The habitat of A. lilacinus is medium height mostly Impereta cylindrica in D’ering Wildlife Sanctuary, Arunachal Pradesh and Vivtiveria sp., Saccrum spontaenium in Dibru-Saikhowa National Park, Assam whereas the other Spindasis sp. in northeastern India, prefer woodland/forest habitats. The species is possibly not rare in a few localities of D’Ering Wildlife Sanctuary and Dibru-Saikhowa National Park. British North Lakhimpur covers the present Lakhimpur, Dibrugarh, Dhemaji and Tinsukia district, so the exact record of the species by H. Stevens could not be ascertained and it could be within Dibru Saikhowa National Park. This species is legally protected under Schedule II, Wildlife (Protection) Act, 1972.
The species is presently known to occur from Hessarghata Lake, Benguluru, where it was photographed for first time in 2012 (https://www.ifoundbutterflies.org/sp/2125/Apharitis-lilacinus). It was also reported from Agastya Campus, Andhra Pradesh (unpublished data) & Kumbhalgarh Wildlife Sanctuary, Rajasthan (Sundar et al. 2020) (Figure 1), however the paper wrongly mentions the record from North Lakhimpur as Uttar Pradesh instead of Assam. Other than these, there are no present known record of the species in India.
Historically, the species was known to occur in Mhow, Madhya Pradesh after it was described in 1884 (Swinhoe 1887); Malda, West Bengal (de Nicéville 1890). Also known from Mysore, Karnataka; Kasaul, Himachal Pradesh; Hardwar, Uttarkhand, (N Lakhimpur) Assam (Riley 1925) and from Coorg, Karnataka (Yates 1931). The species is known from Assam based on lone record of the butterfly in North Lakhimpur by H Stevens (Riley 1925; Evans 1932), the only record of the species in northeastern India (Figure 1).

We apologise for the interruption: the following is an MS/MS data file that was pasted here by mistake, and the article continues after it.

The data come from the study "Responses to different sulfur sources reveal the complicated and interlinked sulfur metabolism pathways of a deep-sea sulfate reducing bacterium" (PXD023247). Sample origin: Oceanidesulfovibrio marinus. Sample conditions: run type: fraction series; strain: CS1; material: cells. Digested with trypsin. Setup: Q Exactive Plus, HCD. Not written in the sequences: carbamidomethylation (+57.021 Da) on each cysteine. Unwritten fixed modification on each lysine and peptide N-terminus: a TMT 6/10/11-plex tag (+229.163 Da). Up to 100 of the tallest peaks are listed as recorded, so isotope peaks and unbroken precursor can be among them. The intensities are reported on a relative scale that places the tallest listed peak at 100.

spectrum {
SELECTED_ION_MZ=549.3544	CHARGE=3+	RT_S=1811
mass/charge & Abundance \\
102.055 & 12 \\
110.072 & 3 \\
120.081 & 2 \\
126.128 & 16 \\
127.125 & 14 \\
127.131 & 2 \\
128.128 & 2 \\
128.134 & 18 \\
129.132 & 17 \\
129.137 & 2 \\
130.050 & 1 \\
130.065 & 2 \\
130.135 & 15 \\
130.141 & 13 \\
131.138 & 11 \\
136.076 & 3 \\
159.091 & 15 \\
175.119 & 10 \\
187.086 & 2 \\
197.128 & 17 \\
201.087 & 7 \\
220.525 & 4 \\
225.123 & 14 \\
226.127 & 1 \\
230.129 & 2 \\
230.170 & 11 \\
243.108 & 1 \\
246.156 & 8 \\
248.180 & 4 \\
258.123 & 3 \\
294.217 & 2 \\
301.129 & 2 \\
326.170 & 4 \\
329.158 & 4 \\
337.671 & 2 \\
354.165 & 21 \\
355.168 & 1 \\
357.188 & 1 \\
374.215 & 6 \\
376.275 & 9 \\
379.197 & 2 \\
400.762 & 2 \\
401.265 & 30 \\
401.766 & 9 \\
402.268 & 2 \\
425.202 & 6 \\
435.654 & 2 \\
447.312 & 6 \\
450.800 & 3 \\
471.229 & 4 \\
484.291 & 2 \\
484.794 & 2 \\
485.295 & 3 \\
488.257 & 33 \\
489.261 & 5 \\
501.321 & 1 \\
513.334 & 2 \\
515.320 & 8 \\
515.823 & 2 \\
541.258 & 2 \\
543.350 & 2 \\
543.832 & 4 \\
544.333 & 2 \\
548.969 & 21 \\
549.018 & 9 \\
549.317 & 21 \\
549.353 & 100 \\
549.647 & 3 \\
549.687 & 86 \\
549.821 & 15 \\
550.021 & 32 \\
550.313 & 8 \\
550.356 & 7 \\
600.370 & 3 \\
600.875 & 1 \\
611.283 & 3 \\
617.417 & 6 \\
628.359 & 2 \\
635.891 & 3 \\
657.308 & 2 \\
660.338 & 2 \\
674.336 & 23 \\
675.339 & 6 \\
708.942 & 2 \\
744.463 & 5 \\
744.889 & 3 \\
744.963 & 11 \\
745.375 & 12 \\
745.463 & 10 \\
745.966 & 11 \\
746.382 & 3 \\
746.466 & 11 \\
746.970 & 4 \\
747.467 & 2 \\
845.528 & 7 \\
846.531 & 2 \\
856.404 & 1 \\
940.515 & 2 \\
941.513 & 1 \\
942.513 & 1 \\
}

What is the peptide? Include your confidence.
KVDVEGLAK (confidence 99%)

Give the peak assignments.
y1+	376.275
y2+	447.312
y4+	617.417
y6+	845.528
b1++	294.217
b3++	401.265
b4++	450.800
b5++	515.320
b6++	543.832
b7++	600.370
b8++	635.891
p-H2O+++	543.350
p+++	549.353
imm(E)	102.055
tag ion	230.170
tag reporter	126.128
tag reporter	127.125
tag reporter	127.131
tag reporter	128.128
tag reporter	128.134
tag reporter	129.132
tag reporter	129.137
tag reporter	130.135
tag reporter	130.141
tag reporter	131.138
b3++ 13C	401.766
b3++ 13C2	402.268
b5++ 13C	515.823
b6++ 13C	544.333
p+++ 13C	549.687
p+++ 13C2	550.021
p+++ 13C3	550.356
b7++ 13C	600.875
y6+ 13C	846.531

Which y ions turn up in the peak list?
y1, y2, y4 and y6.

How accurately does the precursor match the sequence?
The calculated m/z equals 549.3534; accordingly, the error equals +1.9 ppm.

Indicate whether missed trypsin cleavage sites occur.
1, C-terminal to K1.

The species is also known to occur in Myanmar and possibly in northern Thailand (De Abera 1986), however no recent record is available from either of these countries. Also, there is no specific locality of the species mentioned by De Abera 1986 in northern Thailand (Ek-Amnuay 2012). Hence, the species occurring in northern Thailand is doubtful.
Although the species is historically known from many locations in India, the record from North Lakhimpur, Assam (Riley 1925) is the lone record of the species in northeastern India. Our records from D’ering Wildlife Sanctuary, Arunachal Pradesh in May, 2018 and Dibru-Saikhowa National Park, Assam in June, 2020 confirms the existence of the species in northeastern India and first record of the species after more than 90 years in the region. The record of the species from D’Ering Wildlife Sanctuary, Arunachal Pradesh is also the first record of the species from Arunachal Pradesh and the record of the species from Dibru-Saikhowa National Park of Assam is the second record of the species from Assam since the record of H. Stevens from North Lakhimpur (Riley 1925). On both the occasions, the species was recorded in grassland habitats of D’Ering Wildlife Sanctuary and Dibru-Saikhowa National Park respectively, which emphasis the importance of grassland habitat in Brahmaputra floodplains for butterflies and other invertebrates. The species was not recorded in the unprotected grassland habitat in Brahmaputra floodplain lying adjacent to D’Ering Wildlife Sanctuary or Dibru-Saikhowa National Park, suggesting that the species might not occur in non-protected grasslands and the butterfly probably prefer medium height grasses with no cattle grazing in protected areas of Brahmaputra floodplains.